Can the United States continue to lead the world in innovation? The answer may hinge in part on how well the public understands engineering, a key component of the 'innovation engine'. A related concern is how to encourage young people--particularly girls and under-represented minorities--to consider engineering as a career option.
Changing the Conversation provides actionable strategies and market-tested messages for presenting a richer, more positive image of engineering. This book presents and discusses in detail market research about what the public finds most appealing about engineering--as well as what turns the public off.
Changing the Conversation is a vital tool for improving the public image of engineering and outreach efforts related to engineering. It will be used by engineers in professional and academic settings including informal learning environments (such as museums and science centers), engineering schools, national engineering societies, technology-based corporations that support education and other outreach to schools and communities, and federal and state agencies and labs that do or promote engineering, technology, and science.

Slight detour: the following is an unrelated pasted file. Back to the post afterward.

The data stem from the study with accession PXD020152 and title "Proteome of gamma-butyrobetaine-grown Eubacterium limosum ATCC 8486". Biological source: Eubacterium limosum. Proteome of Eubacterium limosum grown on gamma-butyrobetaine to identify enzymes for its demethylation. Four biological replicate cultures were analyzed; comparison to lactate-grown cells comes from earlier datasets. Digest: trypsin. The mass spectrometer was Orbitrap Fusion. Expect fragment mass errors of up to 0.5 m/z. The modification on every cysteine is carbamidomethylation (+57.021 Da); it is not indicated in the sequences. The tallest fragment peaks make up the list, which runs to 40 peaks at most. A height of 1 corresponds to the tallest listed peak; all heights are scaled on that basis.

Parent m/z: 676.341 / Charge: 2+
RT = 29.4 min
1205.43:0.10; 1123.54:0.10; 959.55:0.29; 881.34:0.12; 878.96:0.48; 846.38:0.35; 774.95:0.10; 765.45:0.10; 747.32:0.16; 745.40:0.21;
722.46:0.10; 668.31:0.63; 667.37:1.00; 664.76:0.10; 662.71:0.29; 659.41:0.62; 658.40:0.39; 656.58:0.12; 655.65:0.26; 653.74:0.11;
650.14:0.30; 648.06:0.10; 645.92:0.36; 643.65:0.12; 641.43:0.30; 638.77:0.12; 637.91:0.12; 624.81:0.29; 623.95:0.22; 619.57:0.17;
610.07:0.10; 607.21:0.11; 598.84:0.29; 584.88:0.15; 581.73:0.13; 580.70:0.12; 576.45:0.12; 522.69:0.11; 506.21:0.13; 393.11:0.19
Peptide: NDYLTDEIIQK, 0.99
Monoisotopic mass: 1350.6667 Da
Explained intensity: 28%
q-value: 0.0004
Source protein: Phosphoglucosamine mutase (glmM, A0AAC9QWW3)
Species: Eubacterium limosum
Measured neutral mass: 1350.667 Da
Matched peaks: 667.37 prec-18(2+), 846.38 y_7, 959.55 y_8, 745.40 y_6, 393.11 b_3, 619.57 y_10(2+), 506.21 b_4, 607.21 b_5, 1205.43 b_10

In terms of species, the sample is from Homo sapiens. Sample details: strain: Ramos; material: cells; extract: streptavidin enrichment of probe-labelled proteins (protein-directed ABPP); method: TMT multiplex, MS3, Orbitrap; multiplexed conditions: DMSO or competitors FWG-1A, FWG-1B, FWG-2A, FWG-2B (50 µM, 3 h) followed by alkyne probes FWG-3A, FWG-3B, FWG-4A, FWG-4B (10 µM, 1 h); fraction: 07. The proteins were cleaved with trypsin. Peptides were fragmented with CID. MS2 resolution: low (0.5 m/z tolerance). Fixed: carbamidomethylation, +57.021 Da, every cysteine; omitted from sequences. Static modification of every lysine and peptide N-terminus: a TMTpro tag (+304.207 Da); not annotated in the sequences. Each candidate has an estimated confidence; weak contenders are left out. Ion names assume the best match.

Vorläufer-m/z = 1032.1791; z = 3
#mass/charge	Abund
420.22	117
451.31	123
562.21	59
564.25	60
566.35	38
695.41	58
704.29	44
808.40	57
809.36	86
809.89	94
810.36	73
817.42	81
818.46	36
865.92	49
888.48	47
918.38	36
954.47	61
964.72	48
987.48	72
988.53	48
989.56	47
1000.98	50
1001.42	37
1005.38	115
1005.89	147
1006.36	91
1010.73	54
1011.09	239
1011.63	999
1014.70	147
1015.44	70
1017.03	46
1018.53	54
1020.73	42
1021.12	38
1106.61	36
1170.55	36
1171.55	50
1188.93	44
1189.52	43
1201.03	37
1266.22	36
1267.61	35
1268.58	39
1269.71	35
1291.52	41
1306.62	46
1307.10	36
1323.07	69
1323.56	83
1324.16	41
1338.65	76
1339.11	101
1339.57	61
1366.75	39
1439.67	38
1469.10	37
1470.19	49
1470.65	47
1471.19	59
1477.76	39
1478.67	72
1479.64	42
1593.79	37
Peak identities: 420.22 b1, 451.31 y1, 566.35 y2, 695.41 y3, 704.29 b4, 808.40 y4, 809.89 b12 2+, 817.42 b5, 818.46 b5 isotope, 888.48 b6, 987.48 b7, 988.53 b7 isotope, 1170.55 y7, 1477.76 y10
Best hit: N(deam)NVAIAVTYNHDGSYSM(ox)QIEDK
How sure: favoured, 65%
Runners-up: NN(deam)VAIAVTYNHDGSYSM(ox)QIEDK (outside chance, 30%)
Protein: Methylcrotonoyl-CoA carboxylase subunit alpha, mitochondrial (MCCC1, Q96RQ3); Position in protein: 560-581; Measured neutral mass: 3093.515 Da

Table of Contents
|2 Development of a Positioning Statement, Themes, and Messages||39-50|
|3 Research Results||51-96|
|4 Conclusions and Recommendations||97-106|
|Appendix A: Biographies of Committee Members||107-114|
|Appendix B: In-Depth Interviews: Interviewer's Guide||115-120|
|Appendix C: Focus Groups: Moderator's Guide - Parents||121-128|
|Appendix D: Focus Groups: Moderator's Guide - Teens||129-134|
|Appendix E: Youth Triads: Moderator's Guide||135-140|
|Appendix F: Online Survey||141-150|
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